The sixth film in the franchise, Mission: Impossible — Fallout has been called a culmination of all of the previous films in the series, with characters returning and storylines tied up as Ethan Hunt (Tom Cruise) and his IMF team and allies race the clock after a mission goes wrong.
Presented by Paramount Pictures and Skydance, the Tom Cruise/Bad Robot Production takes the audience to some new locations as the pace never lets up and Cruise performs his most amazing stunts ever. Dneg in London and Mumbai was the primary VFX vendor for the film, with British-based BlueBolt, One of Us and Lola lending a hand. An in-house VFX team from Cheap Shot worked alongside editorial and music, while Blind provided post graphics.
McQuarrie and Cruise, on-set
“The first approach was always a practical solution,” says VFX supervisor Jody Johnson, who is also VFX super for DNEG. “Director Christopher McQuarrie was very vocal about shooting the stunts practically. We worked with him, the stunt team led by Wade Eastwood, and the special effects team led by Neil Corbould, to achieve certain sequences. After shooting the stunts, VFX came along to sweep up the bits and pieces with rig and camera removal, set extensions, weather changes and some bluescreen work.”
As outrageous and exciting as the stunts are, they never cross the line into fantasy or cartoons. The action is grounded in reality, and VFX helps to sell their believability. “Throughout the film we augmented what the guys did for real,” notes Johnson. “We took up the pieces and finished things off.” The film shot on three continents for almost a year, with Johnson on-set for the duration.
THE BIG STUNT
The biggest stunt sequence was the HALO (High Altitude Low Opening) jump, in which Hunt and CIA agent August Walker (played by Henry Cavill) parachute 25,000 feet from a C-17 Globemaster III military plane flying over Paris and land on the glass roof of the Grand Palais, only to realize there’s no way down. Hunt crawls to a high-tension wire, disconnects it and uses it to swing back, grab Walker and rappel to the ground.
Cruise and Cavill received intense training in skydiving and the use of oxygen for the high-altitude flight. The stunt was originally scheduled to shoot at an RAF base near London but when Cruise broke his ankle pushing production into winter, the location shifted to Abu Dhabi.
“The HALO jump is almost three minutes long and appears to be one take,” says Johnson. “We talked to the director and DP Rob Hardy about what kind of lighting they wanted for the sky scene. They wanted that blue moment when the sun dips over the horizon and you get that beautiful orange line and a lapis blue sky a few minutes before nightfall.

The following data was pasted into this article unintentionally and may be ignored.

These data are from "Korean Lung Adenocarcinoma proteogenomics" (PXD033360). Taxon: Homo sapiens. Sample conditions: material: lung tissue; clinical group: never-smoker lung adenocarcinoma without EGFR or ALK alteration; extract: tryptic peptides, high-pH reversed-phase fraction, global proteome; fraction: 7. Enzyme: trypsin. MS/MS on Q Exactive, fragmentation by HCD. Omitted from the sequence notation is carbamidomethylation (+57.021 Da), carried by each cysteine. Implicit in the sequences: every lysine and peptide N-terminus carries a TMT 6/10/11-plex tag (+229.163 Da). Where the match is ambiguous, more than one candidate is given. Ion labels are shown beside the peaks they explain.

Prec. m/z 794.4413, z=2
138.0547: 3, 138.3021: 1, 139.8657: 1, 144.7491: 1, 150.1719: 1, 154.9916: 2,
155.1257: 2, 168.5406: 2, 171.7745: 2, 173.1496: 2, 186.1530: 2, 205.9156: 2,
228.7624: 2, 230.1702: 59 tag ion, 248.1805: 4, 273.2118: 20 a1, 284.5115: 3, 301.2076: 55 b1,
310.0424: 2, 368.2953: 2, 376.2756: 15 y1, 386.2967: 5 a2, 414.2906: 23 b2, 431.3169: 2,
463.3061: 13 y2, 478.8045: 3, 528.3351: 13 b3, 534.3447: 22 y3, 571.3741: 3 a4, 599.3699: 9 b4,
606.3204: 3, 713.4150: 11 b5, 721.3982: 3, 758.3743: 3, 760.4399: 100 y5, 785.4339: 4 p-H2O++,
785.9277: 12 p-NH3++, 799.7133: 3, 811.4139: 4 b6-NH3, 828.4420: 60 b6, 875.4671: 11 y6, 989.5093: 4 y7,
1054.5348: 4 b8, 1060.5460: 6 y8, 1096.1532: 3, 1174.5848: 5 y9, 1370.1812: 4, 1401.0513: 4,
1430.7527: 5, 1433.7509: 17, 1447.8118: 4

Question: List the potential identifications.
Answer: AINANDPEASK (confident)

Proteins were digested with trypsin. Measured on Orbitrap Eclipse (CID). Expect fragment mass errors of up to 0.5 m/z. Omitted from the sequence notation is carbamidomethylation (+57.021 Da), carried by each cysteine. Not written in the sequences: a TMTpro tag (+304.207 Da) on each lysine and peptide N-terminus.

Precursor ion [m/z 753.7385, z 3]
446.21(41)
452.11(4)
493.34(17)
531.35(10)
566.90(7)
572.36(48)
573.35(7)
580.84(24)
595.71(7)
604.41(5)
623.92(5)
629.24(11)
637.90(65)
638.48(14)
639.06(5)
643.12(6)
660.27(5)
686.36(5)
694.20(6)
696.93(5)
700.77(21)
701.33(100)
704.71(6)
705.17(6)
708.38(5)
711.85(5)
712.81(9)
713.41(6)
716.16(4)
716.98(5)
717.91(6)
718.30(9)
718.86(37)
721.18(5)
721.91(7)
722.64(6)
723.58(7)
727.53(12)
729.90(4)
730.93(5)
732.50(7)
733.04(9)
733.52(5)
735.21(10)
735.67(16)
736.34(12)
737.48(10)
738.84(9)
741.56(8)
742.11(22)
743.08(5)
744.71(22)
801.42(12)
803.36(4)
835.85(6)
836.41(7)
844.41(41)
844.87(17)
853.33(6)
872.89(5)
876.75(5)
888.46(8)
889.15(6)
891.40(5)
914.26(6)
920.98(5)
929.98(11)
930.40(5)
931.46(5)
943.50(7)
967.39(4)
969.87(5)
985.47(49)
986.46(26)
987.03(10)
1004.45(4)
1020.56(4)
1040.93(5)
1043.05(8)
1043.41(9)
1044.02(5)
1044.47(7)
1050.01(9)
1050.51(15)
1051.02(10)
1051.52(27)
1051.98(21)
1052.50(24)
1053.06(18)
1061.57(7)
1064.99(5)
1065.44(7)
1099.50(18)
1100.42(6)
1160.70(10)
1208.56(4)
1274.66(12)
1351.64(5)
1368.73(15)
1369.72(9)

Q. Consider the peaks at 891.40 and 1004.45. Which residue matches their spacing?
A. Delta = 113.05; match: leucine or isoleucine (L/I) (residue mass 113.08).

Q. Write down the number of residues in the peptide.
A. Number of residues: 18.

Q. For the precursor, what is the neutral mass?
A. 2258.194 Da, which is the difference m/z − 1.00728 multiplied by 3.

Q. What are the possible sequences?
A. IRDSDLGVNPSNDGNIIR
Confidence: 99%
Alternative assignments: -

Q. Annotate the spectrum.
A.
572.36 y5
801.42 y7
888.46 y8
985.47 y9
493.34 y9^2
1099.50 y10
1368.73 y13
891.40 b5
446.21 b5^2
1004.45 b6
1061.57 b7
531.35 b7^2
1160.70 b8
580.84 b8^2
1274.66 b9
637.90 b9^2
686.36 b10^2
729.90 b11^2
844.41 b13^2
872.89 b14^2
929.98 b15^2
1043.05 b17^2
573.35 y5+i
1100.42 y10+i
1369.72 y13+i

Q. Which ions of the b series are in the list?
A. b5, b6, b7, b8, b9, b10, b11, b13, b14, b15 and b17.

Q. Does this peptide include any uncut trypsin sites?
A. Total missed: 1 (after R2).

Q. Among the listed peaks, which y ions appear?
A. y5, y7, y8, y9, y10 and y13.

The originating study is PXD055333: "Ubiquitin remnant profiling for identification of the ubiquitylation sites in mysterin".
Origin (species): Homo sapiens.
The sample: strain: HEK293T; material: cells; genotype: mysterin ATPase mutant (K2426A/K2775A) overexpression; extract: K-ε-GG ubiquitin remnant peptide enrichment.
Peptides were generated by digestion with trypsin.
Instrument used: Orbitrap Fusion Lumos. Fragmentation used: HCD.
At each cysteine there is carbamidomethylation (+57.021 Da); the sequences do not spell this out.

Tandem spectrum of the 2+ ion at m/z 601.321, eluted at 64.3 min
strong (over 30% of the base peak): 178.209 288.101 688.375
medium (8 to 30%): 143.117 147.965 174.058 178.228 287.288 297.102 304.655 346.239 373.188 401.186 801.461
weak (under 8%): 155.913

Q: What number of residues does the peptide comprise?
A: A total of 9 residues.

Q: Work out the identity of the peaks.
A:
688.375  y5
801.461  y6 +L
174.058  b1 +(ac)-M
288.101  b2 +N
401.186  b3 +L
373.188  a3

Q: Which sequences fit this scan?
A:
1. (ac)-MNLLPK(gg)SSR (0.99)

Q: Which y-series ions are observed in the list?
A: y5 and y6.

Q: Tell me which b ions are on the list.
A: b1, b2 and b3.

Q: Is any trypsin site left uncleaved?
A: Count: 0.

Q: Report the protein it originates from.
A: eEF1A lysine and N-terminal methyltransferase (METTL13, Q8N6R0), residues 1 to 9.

“To get the most authentic results they needed to shoot at that time of day, so they only got one go at it every day over a three-week period. Tom and his team did four to seven practice jumps daily, then at the last moment, they’d jump for the camera at exactly the right time. So there weren’t that many takes to work with — maybe 18 of them. We had to take the best parts of each jump and join them together for one take as they leap out of the plane, pass through a storm, come out of the storm over Paris and land on the roof of the Grand Palais. We only used digital doubles for a couple of moments to join the A-to-B sides and match positions.”
Dneg created the storm with VFX and crafted a digital matte painting and 3D Paris to replace the Abu Dhabi desert.
“We got up on the roof of the Grand Palais at night, 300 feet over Paris, to shoot live plates and photogrametry with a drone to allow us to build the model you see at the end of the HALO jump,” Johnson explains. That was no mean feat given the proximity of the French president’s residence and high-security measures.
“As Hunt and Walker are coming in for a landing we replaced Abu Dhabi with the CG palace and, as they got closer, with a full 3D model of the palace. When they cut to the landing, that’s a big set in England. Production designer Peter Wenham and his team built an amazing facsimile of the roof they land on, which we set extended out with our model, lidar and the live plates of Paris we shot.”